ROSEMONT, ILPeople with relatives who have experienced rotator cuff tears are at increased risk of similar tendon tears themselves, according to a study published in the May 2009 issue of The Journal of Bone and Joint Surgery (JBJS). "This strongly suggests genetic predisposition as a possible cause for rotator cuff disease," said Robert Z. Tashjian, MD, associate professor of orthopaedic surgery, University of Utah School of Medicine Orthopaedic Center in Salt Lake City.
By using the Utah Population Database combined with the University of Utah Health Sciences Data Warehouse numbers, researchers found an increased risk for these tears in family members of patients with rotator cuff tears. The risk extends out and beyond third-cousin relationships (Third cousins are the great-great-grandchildren of one's great-great-grandparents.)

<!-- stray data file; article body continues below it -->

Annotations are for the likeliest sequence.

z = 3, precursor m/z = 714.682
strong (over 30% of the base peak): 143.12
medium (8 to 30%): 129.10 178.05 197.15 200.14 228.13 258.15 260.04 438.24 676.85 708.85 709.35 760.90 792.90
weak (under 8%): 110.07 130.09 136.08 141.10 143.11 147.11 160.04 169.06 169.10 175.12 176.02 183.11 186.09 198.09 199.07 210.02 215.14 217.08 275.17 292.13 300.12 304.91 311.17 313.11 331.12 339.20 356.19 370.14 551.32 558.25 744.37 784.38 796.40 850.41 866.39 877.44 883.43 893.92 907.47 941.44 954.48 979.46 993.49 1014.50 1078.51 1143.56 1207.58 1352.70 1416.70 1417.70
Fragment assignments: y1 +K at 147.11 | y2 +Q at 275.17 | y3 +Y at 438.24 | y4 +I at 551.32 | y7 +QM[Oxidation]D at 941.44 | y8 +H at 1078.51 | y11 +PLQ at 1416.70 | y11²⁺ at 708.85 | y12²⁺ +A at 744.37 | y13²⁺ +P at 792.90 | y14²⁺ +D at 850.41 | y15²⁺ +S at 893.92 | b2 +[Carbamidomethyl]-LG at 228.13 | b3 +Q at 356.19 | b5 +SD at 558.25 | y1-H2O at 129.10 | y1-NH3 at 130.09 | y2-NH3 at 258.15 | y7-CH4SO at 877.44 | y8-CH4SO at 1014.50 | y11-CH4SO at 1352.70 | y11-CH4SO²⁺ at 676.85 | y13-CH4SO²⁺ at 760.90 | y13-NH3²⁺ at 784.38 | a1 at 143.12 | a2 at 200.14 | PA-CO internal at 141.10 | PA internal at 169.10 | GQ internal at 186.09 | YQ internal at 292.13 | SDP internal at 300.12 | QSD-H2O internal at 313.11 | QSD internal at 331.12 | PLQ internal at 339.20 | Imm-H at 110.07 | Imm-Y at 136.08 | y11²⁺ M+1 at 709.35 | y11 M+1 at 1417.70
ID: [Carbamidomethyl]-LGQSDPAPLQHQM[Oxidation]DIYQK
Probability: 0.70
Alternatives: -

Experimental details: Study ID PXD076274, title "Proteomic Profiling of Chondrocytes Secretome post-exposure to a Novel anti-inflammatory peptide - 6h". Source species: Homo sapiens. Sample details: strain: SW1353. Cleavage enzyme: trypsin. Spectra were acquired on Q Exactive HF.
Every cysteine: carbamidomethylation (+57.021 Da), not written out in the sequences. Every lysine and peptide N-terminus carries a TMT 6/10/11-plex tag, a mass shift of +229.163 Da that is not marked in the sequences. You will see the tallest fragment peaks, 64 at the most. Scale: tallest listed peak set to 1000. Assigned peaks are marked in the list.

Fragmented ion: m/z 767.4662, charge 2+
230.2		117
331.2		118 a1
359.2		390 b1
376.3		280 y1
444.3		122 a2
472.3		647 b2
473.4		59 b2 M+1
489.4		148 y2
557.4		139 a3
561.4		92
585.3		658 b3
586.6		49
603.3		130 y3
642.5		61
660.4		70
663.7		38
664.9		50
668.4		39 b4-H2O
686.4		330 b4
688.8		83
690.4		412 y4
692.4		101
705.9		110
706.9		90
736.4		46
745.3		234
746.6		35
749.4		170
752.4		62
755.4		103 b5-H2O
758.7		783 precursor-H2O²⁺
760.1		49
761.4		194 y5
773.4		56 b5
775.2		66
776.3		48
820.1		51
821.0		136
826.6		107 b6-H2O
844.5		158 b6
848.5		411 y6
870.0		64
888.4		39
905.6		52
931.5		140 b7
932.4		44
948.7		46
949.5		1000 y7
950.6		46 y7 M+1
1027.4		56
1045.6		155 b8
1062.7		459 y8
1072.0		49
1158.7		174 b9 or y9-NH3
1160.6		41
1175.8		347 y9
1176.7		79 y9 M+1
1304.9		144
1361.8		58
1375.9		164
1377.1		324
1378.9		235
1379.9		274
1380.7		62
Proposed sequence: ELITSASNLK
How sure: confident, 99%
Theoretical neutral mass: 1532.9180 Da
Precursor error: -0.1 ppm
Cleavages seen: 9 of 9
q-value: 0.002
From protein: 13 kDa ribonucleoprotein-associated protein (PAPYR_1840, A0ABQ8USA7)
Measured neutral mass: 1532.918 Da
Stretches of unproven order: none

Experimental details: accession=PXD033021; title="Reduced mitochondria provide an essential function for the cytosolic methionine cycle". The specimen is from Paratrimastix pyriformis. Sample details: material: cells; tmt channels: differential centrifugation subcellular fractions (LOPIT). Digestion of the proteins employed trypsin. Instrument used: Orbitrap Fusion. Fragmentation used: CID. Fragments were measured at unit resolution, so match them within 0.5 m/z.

"While we have not determined the exact genetic component," said Dr. Tashjian, "our family history data supports that heredity plays a role in the development of rotator cuff tearing."
This problem usually affects people in their 50s and 60s. It is believed to have both mechanical and environmental influences; however, scientists unclear as to exactly why it occurs, have several theories including:
The potential impact of this research is that it is a springboard for attempting to identify an exact genetic component for this injury. Dr. Tashjian and his colleagues are currently collecting blood samples for DNA analysis of patients with rotator cuff tears, which will be used later for various genetic analyses to determine the exact genetic comp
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American Academy of Orthopaedic Surgeons